Various stories exist about piranhas, such as how they can dilacerate a human body or cattle in seconds. These legends refer specifically to the red-bellied piranha. A common falsehood is that they can be attracted by blood and are exclusively carnivores. A Brazilian legend called "piranha cattle" states that they sweep the rivers at high speed and attack the first of the cattle entering the water, allowing the rest of the group to traverse the river. These legends were dismissed through research by Helder Queiroz and Anne Magurran and published in Biology Letters. Nevertheless, a study in Suriname found that piranhas may occasionally attack humans, particularly when water levels are low.
When American President Theodore Roosevelt visited Brazil in 1913, he went on a hunting expedition through the Amazon Rainforest. While standing on the bank of the Amazon River, he witnessed a spectacle created by local fishermen. After blocking off part of the river and starving the piranhas for several days, they pushed a cow into the water, where it was skeletonized and quickly torn apart by a school of hungry piranhas.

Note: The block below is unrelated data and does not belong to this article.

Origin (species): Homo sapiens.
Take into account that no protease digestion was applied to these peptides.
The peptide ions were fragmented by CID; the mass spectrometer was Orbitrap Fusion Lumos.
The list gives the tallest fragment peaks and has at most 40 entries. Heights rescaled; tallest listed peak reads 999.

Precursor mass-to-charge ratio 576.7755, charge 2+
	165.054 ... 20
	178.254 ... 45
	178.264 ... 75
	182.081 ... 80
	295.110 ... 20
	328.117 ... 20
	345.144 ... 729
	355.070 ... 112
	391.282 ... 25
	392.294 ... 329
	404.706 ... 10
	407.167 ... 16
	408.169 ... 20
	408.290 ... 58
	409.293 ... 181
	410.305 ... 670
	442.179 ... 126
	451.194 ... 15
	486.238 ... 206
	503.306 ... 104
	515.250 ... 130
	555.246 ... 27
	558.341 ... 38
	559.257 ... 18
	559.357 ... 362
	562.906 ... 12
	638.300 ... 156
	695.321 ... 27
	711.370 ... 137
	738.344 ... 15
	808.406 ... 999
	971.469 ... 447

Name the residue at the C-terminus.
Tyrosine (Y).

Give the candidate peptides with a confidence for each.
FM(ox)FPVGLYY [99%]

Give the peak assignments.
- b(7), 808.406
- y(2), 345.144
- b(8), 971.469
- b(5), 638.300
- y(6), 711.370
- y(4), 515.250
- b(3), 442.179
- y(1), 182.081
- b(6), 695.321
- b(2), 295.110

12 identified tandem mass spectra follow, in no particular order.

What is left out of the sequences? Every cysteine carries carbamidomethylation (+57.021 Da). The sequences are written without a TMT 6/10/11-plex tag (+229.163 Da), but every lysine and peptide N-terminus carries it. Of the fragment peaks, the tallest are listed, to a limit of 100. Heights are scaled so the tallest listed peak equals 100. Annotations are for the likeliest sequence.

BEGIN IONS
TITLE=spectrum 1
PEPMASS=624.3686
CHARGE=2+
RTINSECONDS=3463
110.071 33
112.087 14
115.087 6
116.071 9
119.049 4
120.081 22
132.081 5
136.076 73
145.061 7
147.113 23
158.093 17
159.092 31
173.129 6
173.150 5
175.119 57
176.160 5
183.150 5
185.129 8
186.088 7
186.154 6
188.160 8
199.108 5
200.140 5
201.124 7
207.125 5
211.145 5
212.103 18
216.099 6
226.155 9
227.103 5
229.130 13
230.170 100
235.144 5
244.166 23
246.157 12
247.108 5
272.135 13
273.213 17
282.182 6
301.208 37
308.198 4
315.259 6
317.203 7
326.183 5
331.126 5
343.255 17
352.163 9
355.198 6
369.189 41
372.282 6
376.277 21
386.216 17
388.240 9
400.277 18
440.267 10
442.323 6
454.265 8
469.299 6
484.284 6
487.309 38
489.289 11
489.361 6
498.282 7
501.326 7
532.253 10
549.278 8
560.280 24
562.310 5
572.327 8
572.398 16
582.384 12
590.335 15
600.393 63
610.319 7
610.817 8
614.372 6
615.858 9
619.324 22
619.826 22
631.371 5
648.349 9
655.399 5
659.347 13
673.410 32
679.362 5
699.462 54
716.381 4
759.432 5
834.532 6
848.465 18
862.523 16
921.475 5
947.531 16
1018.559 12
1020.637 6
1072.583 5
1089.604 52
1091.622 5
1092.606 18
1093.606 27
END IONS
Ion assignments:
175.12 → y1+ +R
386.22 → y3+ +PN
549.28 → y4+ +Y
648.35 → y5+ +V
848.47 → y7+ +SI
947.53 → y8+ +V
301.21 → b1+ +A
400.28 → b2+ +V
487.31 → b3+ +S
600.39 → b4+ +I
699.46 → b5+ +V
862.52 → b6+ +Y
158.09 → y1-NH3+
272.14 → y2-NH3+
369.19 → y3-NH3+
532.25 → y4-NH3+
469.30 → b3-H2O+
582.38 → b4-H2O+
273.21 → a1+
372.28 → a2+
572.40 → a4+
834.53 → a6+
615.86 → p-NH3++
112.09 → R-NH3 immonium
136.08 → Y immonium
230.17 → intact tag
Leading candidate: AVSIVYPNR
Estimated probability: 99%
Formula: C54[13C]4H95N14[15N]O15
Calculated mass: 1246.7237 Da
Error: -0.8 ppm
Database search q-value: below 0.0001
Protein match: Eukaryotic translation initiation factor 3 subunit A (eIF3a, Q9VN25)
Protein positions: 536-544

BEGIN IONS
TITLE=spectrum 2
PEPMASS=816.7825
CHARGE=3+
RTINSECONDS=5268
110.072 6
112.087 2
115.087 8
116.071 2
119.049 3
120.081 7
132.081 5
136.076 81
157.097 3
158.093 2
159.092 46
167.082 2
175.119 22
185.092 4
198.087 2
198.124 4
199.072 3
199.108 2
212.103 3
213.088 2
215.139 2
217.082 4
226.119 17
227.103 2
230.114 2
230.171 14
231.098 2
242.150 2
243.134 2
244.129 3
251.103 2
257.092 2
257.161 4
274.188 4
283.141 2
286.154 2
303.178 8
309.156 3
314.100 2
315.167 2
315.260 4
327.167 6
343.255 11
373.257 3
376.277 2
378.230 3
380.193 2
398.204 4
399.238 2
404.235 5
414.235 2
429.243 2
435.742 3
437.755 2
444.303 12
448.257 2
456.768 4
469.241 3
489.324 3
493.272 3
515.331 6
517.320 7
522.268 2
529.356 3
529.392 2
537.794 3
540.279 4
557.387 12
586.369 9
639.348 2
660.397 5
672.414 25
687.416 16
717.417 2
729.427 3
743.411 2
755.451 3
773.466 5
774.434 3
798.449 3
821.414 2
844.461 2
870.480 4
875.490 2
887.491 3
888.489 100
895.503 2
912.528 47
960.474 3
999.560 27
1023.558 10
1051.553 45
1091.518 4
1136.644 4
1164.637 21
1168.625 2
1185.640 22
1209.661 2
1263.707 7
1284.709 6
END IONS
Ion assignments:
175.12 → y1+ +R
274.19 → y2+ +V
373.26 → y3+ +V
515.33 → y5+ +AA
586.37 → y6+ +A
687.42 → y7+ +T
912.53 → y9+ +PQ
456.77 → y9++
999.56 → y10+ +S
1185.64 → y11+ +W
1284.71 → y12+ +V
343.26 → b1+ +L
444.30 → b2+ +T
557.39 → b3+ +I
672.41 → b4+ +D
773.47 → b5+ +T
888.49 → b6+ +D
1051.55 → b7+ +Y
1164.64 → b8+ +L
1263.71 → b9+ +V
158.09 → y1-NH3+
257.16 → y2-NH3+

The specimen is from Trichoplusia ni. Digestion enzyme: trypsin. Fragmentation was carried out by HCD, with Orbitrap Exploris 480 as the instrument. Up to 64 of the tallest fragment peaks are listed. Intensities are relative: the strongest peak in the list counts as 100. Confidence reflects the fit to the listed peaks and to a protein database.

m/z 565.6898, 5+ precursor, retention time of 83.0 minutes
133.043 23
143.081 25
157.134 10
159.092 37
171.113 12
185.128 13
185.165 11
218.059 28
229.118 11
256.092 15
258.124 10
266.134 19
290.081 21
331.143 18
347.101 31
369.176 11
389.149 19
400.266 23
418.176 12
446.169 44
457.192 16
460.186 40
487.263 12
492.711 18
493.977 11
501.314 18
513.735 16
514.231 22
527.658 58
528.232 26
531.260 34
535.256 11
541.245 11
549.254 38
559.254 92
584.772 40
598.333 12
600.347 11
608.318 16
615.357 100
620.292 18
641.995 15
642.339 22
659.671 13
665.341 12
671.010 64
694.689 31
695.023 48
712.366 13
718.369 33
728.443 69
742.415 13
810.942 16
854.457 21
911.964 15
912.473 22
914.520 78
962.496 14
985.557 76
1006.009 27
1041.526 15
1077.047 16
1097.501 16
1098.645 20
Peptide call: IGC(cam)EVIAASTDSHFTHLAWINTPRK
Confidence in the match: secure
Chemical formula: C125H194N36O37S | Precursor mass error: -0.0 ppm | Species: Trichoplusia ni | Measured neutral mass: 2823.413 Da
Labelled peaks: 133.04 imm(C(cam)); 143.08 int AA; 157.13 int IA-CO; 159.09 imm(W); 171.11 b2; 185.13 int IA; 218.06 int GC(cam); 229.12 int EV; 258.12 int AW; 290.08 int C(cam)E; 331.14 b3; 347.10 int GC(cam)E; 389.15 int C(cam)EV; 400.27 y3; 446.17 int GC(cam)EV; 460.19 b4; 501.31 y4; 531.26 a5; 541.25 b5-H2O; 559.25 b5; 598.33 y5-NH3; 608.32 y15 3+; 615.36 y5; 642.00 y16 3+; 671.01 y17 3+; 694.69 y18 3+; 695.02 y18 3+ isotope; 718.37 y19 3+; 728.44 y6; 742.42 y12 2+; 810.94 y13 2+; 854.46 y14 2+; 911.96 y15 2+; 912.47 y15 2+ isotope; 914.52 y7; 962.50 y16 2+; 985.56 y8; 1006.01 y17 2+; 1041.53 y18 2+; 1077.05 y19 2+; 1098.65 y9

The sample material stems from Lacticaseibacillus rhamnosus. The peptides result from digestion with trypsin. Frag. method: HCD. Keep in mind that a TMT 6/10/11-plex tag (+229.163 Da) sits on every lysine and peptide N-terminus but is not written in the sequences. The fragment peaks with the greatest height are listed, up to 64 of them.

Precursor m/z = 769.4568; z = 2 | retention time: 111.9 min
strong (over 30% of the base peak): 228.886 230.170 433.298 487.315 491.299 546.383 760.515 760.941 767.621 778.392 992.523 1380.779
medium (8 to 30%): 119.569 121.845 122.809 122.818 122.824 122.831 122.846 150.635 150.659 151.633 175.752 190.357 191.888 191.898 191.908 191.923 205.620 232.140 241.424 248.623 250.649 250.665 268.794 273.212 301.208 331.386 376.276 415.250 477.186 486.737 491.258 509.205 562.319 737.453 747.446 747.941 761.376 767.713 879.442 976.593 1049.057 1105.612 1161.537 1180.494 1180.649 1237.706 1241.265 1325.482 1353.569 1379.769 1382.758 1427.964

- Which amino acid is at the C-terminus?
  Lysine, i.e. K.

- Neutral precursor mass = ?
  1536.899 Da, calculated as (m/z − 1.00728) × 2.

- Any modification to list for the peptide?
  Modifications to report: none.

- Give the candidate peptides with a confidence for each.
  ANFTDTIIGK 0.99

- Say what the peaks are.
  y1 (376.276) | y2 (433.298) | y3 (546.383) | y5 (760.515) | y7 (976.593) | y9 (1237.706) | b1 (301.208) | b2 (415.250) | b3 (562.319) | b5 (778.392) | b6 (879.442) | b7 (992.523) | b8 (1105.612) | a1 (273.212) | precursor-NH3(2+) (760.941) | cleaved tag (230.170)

In popular culture
Films have often portrayed piranhas as aggressive, insatiable predators. An example of this perception in media appears in the 1967 James Bond film You Only Live Twice, where a piece of meat is shown being fed to pet piranhas owned by the film's main antagonist, Blofeld, then only a bone is raised from the water. Later on, a woman is thrown into the piranha pool, although all that is seen is water bubbling vigorously. Later Bond tosses a Blofeld henchman into the same pool with much the same results.
The fictional creature from Pokémon called Carvanha is inspired by the piranha.
In the 2008 film Speed Racer during the scene where the room is being shot, the piranha tank starts to leak, as the bullets put a hole in it. A man is forced to stick his finger in the hole, causing it to be bitten off by the piranhas.
Piranha 3D (2010) is another Hollywood film, this time portraying the incident as starting with an underwater fault opening and allowing prehistoric piranha into a lake (versus an accidental addition as in the 1978 film). It was followed by Piranha 3DD (2012).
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|Wikimedia Commons has media related to Serrasalminae.|
- Eric J. Lyman: Piranha meat could take a bite out of what ails you, Houston Chronicle, 17 July 1998
- Piranha at DMOZ
- How to maintain healthy piranha in the home aquarium
- National Geographic.com 2015-03-19 Piranha Feeding Frenzy